In this recent study, we tested for bias in preschool children who were only 4 and 5 years of age. We discovered that children who saw adults display negative nonverbal signals toward another person subsequently expressed a bias against that person. Just from the fact that the adults scowled at a person and spoke to her in an unfriendly tone, the children ‘caught’ the social bias they were exposed to.
What is more, children did not just develop biases against the specific individual who was the target of the nonverbal bias. The children also became biased against a friend of that individual, who was portrayed as a member of the same group. This suggests that this process may be the foundation for larger intergroup prejudices. In other words, if children exposed to a bias against one or two members of a group readily generalize that bias to the rest of the group, this could explain how prejudices about gender, race, ethnicity, and nationality are spread to children. If children observe their parents (or other adults, peers, or media) systematically displaying negative nonverbal signals, such as limited smiling or eye contact or a negative tone of voice, to members of a particular social group, that could lead children to develop prejudices against members of that group.
What can be done to combat prejudice from developing in the minds of young children? In order to address prejudice we must first pinpoint the factors that lead prejudice to develop. From there we can create strategies to counteract those factors. Although children readily develop biases against members of out-groups, carefully crafted education can reduce those prejudices. Scientific studies show that children who are exposed to positive representations of out-groups in media show lower levels of prejudice against members of those groups (Durkin et al., 2012). For example, children who see racially diverse groups of children depicted in the media go on to favor groups that are racially diverse over groups that are exclusively made up of racial in-group members. Explicit positive messages about other groups can also decrease intergroup prejudice. One study compared children who were told good things about the out-group (but ended up having a negative experience with them) to children who were told bad things about the out-group (but ended up having a positive experience with them). The children who had had a bad experience with the out-group but were told good things about them actually liked them more than children who were told bad things about the out-group (Kang and Inzlicht, 2012). So although negative experiences with members of other groups can increase prejudice, evidence suggests that positive messages can ameliorate these prejudices.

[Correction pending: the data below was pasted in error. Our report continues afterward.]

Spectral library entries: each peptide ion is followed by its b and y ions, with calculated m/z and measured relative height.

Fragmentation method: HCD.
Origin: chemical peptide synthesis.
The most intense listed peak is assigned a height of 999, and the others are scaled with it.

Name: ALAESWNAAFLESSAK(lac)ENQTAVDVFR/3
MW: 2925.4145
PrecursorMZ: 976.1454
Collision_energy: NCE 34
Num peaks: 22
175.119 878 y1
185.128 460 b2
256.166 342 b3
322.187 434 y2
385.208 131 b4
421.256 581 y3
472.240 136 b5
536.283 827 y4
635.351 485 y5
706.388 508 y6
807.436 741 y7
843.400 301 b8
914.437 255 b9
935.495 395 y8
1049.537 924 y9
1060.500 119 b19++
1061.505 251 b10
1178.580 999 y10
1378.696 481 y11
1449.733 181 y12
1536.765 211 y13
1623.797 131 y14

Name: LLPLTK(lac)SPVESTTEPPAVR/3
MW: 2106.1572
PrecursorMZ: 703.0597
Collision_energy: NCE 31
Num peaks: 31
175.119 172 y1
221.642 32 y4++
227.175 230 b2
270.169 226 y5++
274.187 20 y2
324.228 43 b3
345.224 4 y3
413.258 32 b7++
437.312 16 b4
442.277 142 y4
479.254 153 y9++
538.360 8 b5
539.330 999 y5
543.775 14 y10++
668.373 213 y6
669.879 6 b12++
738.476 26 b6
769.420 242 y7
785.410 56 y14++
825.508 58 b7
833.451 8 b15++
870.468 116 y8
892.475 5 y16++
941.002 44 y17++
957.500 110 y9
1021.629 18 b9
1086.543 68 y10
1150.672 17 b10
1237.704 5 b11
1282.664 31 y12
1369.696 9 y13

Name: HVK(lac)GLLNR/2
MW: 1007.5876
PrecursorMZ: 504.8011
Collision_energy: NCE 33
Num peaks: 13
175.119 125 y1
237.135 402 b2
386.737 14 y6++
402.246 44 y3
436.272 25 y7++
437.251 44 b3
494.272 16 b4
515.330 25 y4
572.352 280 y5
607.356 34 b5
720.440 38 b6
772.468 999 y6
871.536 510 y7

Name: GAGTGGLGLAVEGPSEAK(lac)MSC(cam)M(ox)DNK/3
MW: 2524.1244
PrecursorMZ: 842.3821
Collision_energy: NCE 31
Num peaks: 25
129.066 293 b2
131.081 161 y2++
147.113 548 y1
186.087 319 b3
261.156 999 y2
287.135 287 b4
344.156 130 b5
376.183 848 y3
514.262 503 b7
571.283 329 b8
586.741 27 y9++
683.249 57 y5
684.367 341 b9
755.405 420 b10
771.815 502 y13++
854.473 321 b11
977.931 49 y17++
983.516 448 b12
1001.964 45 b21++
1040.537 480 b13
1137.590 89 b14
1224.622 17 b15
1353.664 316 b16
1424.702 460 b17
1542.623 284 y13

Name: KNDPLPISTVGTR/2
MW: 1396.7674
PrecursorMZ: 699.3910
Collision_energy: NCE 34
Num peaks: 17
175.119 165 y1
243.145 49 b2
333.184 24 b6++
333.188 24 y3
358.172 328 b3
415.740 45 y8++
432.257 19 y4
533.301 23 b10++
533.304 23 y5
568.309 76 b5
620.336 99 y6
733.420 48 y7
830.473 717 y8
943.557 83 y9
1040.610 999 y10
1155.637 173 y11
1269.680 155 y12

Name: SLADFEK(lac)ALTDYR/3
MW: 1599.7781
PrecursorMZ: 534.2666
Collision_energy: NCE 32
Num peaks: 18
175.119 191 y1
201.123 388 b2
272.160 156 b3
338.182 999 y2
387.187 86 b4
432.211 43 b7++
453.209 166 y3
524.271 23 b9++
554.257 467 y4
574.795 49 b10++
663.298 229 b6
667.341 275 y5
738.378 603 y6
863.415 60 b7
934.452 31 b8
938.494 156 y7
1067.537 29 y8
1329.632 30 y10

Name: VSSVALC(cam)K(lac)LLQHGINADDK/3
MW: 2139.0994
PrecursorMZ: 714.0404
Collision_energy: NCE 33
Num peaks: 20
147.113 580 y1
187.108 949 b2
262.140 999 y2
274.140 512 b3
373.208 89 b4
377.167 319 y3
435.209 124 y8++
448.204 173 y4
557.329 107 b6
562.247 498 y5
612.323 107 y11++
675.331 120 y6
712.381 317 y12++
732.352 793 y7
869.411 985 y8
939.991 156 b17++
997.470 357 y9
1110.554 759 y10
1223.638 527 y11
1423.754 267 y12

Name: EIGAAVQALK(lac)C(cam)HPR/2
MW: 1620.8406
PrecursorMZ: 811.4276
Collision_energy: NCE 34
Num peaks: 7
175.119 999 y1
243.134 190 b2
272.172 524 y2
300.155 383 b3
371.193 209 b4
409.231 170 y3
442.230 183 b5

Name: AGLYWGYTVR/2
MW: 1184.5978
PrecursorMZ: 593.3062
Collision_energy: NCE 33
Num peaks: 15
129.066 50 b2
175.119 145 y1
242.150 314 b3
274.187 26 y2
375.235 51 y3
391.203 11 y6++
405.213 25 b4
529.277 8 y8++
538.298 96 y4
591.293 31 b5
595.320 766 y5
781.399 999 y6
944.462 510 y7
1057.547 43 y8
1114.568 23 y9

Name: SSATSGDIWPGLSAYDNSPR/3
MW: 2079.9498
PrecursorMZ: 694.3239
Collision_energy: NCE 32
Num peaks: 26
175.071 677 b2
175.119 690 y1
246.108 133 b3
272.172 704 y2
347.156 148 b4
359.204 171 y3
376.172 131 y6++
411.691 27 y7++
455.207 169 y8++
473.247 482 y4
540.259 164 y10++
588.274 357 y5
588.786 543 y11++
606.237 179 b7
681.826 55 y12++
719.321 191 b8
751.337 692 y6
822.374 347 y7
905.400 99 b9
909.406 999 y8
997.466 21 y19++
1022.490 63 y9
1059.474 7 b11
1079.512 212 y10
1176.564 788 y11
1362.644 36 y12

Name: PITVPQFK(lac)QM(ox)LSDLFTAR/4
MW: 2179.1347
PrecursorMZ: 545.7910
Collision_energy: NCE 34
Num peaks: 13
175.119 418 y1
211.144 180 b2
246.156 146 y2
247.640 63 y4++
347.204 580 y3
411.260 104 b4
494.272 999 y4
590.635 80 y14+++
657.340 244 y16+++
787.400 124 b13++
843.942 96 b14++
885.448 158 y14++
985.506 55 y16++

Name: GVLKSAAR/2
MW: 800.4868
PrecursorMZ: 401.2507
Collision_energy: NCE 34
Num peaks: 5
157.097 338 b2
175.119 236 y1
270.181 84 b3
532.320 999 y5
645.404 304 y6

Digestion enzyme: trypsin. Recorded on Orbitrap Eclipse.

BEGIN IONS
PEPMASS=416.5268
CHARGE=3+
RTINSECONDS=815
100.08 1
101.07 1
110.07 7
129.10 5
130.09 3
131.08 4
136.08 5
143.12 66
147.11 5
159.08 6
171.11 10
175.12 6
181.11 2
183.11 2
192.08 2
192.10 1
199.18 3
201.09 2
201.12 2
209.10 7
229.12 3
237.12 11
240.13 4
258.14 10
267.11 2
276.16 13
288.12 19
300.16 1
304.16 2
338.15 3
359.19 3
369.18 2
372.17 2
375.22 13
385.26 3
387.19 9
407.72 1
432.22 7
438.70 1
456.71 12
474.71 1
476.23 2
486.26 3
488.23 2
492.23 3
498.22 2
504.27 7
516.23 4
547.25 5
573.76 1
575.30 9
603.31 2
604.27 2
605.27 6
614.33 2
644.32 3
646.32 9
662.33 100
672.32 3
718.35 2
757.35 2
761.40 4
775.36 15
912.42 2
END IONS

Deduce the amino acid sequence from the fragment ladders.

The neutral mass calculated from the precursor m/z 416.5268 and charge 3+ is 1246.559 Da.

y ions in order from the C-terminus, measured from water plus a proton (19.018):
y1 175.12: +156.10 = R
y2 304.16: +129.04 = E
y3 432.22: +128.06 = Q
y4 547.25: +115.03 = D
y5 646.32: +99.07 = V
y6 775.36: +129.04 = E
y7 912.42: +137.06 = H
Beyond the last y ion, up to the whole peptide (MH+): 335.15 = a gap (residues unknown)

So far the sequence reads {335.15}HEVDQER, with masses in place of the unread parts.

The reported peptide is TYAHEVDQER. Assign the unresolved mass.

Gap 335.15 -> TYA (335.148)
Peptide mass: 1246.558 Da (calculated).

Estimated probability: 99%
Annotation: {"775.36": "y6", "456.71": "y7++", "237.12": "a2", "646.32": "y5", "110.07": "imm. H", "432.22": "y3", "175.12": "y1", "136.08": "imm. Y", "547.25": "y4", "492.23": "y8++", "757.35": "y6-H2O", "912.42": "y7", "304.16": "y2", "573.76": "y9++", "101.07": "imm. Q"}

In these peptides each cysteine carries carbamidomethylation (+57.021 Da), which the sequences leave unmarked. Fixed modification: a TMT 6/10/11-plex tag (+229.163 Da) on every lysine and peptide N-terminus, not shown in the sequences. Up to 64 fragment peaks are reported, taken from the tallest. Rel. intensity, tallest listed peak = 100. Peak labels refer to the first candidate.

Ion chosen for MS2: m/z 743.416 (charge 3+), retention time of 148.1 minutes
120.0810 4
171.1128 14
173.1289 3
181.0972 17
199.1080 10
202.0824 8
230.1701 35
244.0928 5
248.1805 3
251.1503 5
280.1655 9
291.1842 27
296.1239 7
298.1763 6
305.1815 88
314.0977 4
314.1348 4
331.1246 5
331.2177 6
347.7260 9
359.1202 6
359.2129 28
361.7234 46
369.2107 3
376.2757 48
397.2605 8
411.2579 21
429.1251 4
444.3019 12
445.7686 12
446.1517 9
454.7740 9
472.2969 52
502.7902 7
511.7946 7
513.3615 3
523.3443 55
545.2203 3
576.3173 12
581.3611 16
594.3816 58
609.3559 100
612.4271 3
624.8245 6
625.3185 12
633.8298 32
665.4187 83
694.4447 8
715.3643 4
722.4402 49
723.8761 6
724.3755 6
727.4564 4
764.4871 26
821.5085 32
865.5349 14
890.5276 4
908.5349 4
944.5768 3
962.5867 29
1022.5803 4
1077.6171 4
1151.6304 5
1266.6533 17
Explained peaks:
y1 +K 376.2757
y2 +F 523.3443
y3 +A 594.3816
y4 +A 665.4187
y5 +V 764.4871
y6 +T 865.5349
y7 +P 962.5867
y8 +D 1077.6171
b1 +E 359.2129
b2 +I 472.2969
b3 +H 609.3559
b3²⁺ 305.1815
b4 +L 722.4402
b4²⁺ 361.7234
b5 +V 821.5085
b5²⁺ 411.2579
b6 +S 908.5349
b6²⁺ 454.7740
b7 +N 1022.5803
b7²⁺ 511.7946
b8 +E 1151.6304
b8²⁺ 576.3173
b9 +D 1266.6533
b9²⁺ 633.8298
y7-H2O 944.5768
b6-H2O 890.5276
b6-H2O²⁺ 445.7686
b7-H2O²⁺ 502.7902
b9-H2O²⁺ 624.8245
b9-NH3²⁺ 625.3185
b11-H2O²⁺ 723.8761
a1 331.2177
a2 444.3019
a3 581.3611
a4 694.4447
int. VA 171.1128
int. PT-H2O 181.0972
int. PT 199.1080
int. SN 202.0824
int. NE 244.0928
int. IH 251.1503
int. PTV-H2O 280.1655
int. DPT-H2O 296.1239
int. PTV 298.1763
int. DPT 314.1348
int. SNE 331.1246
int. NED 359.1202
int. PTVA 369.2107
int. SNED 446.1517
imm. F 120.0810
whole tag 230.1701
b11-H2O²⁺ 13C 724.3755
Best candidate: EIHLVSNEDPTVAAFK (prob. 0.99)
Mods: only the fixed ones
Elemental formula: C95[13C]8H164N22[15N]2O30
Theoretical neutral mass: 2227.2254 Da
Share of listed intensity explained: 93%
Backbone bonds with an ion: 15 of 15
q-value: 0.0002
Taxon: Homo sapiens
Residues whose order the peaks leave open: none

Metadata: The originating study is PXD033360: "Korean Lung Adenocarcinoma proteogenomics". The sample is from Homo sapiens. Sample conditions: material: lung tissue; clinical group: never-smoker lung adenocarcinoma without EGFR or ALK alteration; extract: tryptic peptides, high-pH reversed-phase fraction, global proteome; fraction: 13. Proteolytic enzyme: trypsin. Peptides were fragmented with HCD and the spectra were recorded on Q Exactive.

Although we cannot shield our children from prejudice, education and constructive exposure to out-groups can go a long way. One thing we can strive to do is provide children with positive messages about members of other groups and facilitate positive contact between children of different groups (Pettigrew and Tropp, 2006). As adults we can make a point of diversifying our own contacts as well, thereby modeling positive intergroup relations to children. Research has shown that children whose parents have friends of other races tend to be less racially prejudiced, and this is especially true of children who have seen their parents interacting with friends of other races (Pahlke, Bigler, and Suizzo, 2012; Vittrup and Holden, 2011). Importantly, our new research suggests that we can unconsciously communicate our own biases to our children through our nonverbal behaviors. This means that ultimately we, as adults, might want to be more careful about the prejudices we model to our children. Given how rapidly children catch social biases from the adults around them, we might begin to think about the messages we are sending our children through both spoken and unspoken channels.
We are educating our children through everyday interactions as well as through formal schooling. Children are learning how to treat others simply from watching and listening to us (Meltzoff et al., 2009). Our children are always learning—whether we know it or not.